Know What You Need Before Drawing Useless Plans
Quick fixes can quickly backfire
Time and time again, we find boards and their architects approaching club facility needs with little thought about the long-term strategic, financial and member-attracting needs of their club. Since these club leaders have no real strategic understanding of their club’s true mission or its purpose (other than offering what they always have), they react with quick-fix improvements rather than planning with long-term strategic objectives in mind. The bunkers need some improvements, so just fix them. The dining areas are a bit shabby, so just redecorate. The kitchen is having production problems, so just buy a stove. Before a club begins the journey of a facility improvement project, it is the perfect time for the board and management to ask some critical questions about their club. By not identifying strategic issues regarding membership, finances, programs and facility needs first, the results are millions of dollars being spent on projects that appeal to vocal groups of existing members, but do not attract one single new member.
Consider the long-term strategy to properly design club facility improvements
Somehow, someway, club boards have got to think more strategically. If they don’t, their clubs will not be around very long. Their clubs will be impacted with significant debt for projects that do not attract the essential new members of the future. Clubs must have a sound strategic plan that clearly defines their purpose before they spend a single dollar on facility improvements. A club’s board should not hire an architect until they know what it wants to build. You don’t ask architects to tell you what they want for your clubhouse. You give the architects directives based on your club’s non-facility, strategic needs for what must be built, and how much such projects should cost based on member input and the club’s ability to raise the funds. In effect, you plan facilities with strategic objectives in mind.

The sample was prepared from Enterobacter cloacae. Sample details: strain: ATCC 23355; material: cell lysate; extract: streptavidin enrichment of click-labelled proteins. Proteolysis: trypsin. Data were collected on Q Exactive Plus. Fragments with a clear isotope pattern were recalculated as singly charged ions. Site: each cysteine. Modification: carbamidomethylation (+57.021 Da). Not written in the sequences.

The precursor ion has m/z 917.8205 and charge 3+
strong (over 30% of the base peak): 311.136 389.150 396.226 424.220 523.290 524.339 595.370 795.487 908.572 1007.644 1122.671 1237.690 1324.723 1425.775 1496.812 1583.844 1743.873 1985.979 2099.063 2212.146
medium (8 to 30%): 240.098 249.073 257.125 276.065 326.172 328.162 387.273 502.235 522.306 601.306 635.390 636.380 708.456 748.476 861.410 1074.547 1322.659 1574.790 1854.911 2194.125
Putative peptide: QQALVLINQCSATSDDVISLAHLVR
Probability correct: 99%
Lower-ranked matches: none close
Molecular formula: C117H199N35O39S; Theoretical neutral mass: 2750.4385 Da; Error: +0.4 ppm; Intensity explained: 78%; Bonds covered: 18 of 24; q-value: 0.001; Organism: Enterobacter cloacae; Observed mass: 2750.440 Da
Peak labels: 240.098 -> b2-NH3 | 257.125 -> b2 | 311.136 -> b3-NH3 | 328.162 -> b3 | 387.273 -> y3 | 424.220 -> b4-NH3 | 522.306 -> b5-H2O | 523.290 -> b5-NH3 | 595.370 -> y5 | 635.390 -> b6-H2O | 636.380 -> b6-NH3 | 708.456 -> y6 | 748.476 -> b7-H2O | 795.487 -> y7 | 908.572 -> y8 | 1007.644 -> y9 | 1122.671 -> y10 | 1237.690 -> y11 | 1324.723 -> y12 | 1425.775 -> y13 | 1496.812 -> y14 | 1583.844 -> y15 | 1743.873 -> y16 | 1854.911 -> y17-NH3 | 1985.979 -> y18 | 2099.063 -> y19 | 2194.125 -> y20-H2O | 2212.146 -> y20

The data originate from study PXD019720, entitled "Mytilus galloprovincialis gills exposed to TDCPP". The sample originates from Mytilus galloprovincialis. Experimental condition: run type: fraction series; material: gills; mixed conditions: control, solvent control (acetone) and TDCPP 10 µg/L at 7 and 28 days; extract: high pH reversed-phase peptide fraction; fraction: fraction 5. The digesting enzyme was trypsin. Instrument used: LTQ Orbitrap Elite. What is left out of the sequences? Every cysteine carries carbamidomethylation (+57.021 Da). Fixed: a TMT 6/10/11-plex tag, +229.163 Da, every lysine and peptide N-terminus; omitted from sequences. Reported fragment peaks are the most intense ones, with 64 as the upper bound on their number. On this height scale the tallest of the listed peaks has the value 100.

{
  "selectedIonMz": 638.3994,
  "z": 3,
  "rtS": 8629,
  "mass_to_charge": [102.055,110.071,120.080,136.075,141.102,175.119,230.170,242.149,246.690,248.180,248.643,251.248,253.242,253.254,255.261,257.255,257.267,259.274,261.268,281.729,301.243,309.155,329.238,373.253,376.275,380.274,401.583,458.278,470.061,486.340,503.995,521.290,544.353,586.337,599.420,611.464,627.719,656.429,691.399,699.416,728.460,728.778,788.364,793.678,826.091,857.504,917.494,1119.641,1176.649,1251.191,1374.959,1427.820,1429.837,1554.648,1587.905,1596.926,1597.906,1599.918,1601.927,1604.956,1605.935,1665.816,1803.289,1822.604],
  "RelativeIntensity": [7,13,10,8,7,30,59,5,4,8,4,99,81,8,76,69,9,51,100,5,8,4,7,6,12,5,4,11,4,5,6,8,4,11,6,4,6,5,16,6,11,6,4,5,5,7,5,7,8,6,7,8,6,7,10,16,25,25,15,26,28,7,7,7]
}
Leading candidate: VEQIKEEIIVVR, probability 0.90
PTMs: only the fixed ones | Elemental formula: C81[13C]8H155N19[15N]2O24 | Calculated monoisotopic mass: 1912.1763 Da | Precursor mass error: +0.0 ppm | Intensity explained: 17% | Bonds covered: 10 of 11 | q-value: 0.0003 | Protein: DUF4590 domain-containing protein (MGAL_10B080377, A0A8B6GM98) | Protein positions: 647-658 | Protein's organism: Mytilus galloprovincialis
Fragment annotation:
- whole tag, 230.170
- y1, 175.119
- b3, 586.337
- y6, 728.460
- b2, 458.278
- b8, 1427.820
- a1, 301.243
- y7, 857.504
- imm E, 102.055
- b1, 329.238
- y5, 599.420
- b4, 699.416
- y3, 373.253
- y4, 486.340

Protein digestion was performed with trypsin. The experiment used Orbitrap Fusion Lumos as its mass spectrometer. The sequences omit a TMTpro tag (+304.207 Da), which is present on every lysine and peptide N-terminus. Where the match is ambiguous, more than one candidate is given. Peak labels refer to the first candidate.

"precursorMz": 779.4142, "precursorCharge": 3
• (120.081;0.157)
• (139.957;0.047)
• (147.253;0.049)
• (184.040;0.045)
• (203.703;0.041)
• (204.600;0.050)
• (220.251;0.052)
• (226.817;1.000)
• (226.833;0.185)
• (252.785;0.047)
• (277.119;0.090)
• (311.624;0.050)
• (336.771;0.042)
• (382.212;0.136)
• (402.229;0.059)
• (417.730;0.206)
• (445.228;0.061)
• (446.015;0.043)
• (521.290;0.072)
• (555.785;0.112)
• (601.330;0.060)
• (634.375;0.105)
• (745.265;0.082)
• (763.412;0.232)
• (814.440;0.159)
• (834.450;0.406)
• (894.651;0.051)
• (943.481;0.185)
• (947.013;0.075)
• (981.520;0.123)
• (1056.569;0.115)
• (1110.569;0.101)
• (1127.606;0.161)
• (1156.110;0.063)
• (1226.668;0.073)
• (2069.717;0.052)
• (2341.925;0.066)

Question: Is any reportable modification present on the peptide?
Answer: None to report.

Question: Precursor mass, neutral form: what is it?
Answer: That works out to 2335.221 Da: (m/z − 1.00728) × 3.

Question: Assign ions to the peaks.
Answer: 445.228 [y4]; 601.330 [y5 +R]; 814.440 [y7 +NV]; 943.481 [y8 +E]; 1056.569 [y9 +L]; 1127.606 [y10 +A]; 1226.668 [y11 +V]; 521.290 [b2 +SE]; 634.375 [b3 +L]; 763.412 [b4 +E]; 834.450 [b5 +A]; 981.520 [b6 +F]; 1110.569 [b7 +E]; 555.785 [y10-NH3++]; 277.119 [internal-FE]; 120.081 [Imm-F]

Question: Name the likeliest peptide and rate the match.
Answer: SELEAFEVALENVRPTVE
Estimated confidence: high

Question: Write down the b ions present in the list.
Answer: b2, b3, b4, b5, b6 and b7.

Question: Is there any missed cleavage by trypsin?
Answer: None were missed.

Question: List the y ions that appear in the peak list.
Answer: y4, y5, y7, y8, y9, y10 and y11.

So, if your club is contemplating facility improvements, take the time to do your homework first and figure out what you are trying to accomplish. With this agreed upon, you can then plan facilities that achieve the essential goals relating to club success. The facility improvements, themselves, should not drive facility projects. The strategic objectives of increasing member satisfaction, increasing loyalty and driving new member attraction are what facility improvements should be all about.
About Bill McMahon
Bill is a private club planner providing strategic planning, member research analysis and facility planning services for private clubs across North America. Bill joined McMahon Group in 1999 and has worked with over 200 clubs helping to solve their strategic and facility needs.
Bill is Co-Editor of Club Trends, a quarterly report published with the National Club Association (NCA). He has written for many private club publications like The BoardRoom Magazine, Club Director and more, and has been a featured speaker at national conferences, local chapters and other associations serving the private club industry. He is also on the NCA’s Communications Committee.
Bill has been instrumental in developing and enhancing the McMahon Group online presence. He created and runs Clubtopia® (www.clubtopia.com) – an online business directory of firms and companies serving the club industry.
Bill’s club memberships have included Bellerive Country Club (St. Louis), Glen Echo Country Club (St. Louis) and the Missouri Athletic Club (St. Louis). He proudly serves on the Board of Cinema St. Louis (www.cinemastlouis.org) and is Second Vice President on the Board of the Tennessee Society of St. Louis.